Now, decades later, archaeologists in South Africa have finally been able to recreate a comprehensive picture of the lost stone settlement.
Which once sat on what is now Suikerbosrand National Park.
PROFESSOR, SCHOOL OF GEOGRAPHY, ARCHAEOLOGY AND ENVIRONMENTAL STUDIES, WITWATERSRAND UNIVERSITY, KARIM SADR,
“As soon as each pulse hits an object, any solid object, a bird or a leaf or a tree or the ground, it reflects straight back to the machine and then the machine can figure it out where that interception took place in three dimensions.”
Kweneng was once a thriving city with hundreds of households and trade networks.
Home to the Tswana-speaking ethnic group, its population is estimated to have been around 10,000.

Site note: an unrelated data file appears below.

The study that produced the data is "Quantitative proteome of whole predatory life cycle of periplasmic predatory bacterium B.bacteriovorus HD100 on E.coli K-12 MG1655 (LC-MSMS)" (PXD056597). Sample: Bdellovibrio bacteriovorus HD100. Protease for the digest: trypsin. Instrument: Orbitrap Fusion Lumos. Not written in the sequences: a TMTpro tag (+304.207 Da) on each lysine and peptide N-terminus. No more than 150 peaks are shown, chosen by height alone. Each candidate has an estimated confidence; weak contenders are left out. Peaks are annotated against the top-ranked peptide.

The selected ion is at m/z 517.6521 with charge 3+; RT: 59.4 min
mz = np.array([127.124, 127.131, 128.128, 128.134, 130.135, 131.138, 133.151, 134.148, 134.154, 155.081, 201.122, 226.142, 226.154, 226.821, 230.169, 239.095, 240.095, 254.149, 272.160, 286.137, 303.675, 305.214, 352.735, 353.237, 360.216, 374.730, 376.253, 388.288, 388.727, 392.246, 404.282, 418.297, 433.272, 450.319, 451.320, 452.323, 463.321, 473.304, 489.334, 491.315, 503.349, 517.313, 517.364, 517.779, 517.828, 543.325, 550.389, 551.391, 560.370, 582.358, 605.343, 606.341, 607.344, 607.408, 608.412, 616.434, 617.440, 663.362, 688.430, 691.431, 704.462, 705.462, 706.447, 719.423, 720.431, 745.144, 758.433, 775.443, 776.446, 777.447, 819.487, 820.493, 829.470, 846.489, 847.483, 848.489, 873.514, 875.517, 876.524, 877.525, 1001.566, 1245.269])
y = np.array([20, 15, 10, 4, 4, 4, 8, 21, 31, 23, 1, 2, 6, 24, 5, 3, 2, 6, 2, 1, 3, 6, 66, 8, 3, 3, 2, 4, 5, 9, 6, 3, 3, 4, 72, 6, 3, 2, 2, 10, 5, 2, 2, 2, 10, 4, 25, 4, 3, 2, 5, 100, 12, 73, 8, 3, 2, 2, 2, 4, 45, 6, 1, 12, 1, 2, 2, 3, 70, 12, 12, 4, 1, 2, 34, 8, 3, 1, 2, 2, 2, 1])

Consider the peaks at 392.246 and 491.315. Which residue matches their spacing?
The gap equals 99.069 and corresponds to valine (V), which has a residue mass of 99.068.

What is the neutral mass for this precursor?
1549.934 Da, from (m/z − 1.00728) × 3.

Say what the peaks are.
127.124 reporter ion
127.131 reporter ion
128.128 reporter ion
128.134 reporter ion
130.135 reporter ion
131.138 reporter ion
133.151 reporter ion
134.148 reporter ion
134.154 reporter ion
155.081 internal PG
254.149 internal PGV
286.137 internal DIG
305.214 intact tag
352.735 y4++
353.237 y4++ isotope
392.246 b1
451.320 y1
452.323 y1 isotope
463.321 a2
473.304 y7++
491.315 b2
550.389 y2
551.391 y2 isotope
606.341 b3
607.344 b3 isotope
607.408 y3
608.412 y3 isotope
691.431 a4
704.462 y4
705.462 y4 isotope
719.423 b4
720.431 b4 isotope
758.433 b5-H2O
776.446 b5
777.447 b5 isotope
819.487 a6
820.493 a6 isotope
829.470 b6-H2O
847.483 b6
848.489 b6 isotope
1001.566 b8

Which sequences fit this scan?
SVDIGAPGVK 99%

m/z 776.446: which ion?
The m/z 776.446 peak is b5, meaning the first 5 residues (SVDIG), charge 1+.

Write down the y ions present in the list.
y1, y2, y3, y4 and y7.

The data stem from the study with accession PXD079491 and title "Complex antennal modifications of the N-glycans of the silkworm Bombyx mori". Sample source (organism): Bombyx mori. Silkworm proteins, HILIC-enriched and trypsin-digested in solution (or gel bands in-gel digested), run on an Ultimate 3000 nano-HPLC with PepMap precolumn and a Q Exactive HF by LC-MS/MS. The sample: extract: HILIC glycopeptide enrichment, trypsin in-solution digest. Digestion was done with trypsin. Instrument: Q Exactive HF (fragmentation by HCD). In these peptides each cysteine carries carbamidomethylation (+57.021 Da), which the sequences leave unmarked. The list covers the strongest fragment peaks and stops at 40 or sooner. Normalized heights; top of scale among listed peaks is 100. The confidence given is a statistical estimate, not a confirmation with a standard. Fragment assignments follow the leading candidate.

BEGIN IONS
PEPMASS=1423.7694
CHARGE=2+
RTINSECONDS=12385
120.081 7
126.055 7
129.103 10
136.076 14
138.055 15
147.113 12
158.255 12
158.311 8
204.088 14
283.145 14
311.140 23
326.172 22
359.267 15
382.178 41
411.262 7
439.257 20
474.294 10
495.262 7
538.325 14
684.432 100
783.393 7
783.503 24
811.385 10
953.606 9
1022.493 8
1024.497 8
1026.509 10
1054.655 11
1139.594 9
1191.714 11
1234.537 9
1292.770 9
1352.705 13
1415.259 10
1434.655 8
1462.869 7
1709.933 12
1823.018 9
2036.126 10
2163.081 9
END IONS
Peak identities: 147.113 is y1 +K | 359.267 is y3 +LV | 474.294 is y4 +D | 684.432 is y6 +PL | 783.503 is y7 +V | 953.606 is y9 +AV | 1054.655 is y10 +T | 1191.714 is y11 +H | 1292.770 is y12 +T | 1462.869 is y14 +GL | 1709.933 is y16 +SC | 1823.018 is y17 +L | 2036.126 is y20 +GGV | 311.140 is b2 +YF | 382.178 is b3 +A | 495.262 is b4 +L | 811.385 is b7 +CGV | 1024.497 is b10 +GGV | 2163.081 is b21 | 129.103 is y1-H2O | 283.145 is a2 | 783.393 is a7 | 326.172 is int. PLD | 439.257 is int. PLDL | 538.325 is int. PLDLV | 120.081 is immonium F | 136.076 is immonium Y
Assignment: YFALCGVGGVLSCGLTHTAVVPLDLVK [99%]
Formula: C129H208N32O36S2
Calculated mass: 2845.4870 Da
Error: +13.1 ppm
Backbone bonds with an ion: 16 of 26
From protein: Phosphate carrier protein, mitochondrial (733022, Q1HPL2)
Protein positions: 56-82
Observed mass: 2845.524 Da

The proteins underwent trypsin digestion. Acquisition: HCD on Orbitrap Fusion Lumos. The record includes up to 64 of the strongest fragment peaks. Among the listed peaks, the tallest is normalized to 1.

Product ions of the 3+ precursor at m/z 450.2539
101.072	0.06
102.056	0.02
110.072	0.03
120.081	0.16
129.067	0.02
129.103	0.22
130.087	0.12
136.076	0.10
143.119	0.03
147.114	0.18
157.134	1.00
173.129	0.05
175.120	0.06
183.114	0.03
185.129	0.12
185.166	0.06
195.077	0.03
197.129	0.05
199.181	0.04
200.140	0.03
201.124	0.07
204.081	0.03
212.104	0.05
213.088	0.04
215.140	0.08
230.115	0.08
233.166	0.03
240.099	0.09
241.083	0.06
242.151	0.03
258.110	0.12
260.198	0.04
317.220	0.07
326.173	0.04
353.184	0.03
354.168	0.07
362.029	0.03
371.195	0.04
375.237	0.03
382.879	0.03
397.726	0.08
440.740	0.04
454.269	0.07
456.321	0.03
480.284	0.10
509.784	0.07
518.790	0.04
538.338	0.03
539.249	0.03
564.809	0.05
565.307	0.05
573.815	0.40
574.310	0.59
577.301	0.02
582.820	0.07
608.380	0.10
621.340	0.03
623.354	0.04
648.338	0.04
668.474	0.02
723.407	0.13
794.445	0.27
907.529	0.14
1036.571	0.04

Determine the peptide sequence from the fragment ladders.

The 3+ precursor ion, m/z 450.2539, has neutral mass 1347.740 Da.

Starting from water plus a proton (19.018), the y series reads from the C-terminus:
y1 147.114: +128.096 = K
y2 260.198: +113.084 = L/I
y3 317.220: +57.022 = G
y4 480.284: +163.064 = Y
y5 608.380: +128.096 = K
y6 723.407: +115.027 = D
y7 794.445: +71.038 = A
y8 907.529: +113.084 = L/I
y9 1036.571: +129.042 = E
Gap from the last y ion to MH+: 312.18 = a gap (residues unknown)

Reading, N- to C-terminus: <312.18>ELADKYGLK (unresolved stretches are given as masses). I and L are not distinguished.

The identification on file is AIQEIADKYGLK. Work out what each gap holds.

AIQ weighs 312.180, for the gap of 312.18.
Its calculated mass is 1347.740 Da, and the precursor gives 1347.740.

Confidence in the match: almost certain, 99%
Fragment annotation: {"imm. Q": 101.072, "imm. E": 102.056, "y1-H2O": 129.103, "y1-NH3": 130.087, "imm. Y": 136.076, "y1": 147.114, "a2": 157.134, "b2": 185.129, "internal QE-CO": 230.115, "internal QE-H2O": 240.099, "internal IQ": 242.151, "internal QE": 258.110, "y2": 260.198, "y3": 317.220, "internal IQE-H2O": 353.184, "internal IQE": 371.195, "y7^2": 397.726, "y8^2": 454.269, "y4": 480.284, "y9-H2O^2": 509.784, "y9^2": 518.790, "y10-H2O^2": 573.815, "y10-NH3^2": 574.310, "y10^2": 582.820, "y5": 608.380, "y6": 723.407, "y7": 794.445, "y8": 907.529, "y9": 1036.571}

It’s believed to have gone into decline after civil conflict.
For researchers, the discovery is an exciting window into the region’s past.
“What this means is filling a huge historical gap especially for Southern Africa, because you know pre-colonial history of Southern Africa has no written record, so now we starting to fill in the gaps using this LiDAR technology.”
Scholars say the use of such technologies could be the key to understanding Africa’s rich history.